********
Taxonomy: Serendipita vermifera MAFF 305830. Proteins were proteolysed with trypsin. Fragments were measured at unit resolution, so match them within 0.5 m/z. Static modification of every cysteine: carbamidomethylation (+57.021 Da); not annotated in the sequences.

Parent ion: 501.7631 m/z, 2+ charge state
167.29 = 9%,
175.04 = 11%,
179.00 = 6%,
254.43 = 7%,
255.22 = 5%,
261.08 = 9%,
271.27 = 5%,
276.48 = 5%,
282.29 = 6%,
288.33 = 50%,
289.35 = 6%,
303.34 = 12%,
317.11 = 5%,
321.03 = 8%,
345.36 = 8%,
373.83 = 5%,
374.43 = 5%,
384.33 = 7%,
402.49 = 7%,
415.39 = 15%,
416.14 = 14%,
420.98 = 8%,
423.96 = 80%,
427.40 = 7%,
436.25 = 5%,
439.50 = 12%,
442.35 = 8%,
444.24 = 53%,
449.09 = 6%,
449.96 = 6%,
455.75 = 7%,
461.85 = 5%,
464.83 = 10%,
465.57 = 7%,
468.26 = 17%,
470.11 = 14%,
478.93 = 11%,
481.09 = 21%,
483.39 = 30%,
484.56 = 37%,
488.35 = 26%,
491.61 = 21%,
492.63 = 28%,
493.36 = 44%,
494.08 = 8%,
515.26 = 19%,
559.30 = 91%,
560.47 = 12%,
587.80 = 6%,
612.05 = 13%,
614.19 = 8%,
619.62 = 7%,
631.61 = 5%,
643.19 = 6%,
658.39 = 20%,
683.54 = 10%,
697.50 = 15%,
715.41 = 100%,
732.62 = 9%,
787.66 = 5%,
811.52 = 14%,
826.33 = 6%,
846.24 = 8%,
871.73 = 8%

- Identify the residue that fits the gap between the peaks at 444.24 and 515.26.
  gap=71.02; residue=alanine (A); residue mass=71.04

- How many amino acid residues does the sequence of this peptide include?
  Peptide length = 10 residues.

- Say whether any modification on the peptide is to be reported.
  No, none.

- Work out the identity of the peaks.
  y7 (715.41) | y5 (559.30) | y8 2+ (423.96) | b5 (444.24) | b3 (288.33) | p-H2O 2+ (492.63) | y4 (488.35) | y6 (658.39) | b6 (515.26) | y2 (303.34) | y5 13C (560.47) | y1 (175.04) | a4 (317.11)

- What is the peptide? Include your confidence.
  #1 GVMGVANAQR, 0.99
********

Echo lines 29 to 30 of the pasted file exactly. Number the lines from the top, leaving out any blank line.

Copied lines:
442.35 = 8%,
444.24 = 53%,